As Fauci began his response, stressing masks and vaccines for the umpteenth time, Paul interrupted, “and you have advocated to make it coercive and done by force, and you’ve advocated it be done by mandate.”
Rising to high moral dudgeon, Paul resorted to sarcasm: “You have advocated that your infallible opinion be dictated by law.”
Fauci had had enough. He put Paul’s attacks into context — and the context is dark.
“I have threats upon my life,” he said. “Harassment of my family, and my children, with obscene phone calls because people are lying about me.” Fauci then got into specifics, and they are chilling: “Just about three or four weeks ago, on December 21, a person was arrested who was on their way from Sacramento to Washington, DC at a speed stop in Iowa. And the police asked him where he was going. And he was going to Washington, DC to kill Dr. Fauci. And they found in his car an AR-15 and multiple magazines of ammunition, because he thinks that maybe I’m killing people.”
But Fauci took it one step further on Wednesday, offering a theory behind Paul’s attacks. He displayed screen shots he said were from one of Paul’s political websites, seeking to raise campaign donations from his attacks on Fauci.
Having been through more political song and dance than I care to recall, I think I can spot insincerity. Fauci’s response, I believe, was real. It was raw. And it was righteous.
The fact the Rand Paul for Senate committee is raising money on a website called firefauci.org suggests that politics, rather than public health, might be part of the motivation of the junior senator from Kentucky.
But where was the GOP condemnation of Paul? Nearly nonexistent.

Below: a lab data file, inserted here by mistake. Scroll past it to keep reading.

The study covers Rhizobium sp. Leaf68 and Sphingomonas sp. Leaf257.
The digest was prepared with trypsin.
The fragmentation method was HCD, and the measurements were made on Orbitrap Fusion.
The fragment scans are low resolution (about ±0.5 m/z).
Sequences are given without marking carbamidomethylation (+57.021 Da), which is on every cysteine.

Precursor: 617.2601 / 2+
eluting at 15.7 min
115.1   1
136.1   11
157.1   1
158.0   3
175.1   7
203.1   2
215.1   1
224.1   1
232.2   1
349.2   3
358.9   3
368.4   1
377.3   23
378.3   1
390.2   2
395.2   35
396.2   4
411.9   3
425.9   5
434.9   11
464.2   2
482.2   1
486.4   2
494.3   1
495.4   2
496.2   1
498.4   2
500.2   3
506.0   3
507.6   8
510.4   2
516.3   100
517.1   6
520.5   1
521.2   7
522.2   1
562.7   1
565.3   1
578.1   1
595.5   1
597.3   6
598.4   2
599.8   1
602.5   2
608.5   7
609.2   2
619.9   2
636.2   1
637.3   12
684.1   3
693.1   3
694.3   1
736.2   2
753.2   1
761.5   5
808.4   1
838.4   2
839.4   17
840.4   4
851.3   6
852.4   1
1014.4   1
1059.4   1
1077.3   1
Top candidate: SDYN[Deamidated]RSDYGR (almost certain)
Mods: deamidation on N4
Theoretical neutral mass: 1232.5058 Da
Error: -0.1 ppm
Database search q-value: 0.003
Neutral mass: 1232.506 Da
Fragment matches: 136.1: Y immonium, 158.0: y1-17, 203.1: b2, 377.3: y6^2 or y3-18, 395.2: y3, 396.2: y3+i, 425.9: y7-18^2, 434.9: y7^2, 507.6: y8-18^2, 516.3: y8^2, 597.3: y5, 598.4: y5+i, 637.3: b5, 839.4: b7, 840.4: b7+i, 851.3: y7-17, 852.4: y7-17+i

He went on to stress his appreciation for Fauci and the other scientists who were testifying. “I do want to point out how much I personally, and I believe the great majority of the people of our country respect you individually and professionally for the work that you do. You are scientists, not politicians. Nevertheless, you are being made subject to the political whims of various political individuals, and that comes at a high cost.”
Two cheers for Romney for defending Fauci and for labeling the attacks on him as political. But I do wish he had followed through and condemned his GOP colleague the way Republicans condemned McCarthy decades ago. Perhaps that’s too much to ask in these hyper-partisan times.
Perhaps Romney has assessed that condemning Paul might have opposite effect of the censure of McCarthy; that if he were to condemn Paul the result would be a diminution of Romney’s political strength within the Trumpified GOP, while strengthening Paul even more.
That is a depressing thought, but likely accurate. So long as there is money to be raised, clicks to be earned, votes to be gained, we can expect power-hungry politicians to, well, put on a performance — even during a deadly pandemic. It seems that political decency is not as contagious as Omicron.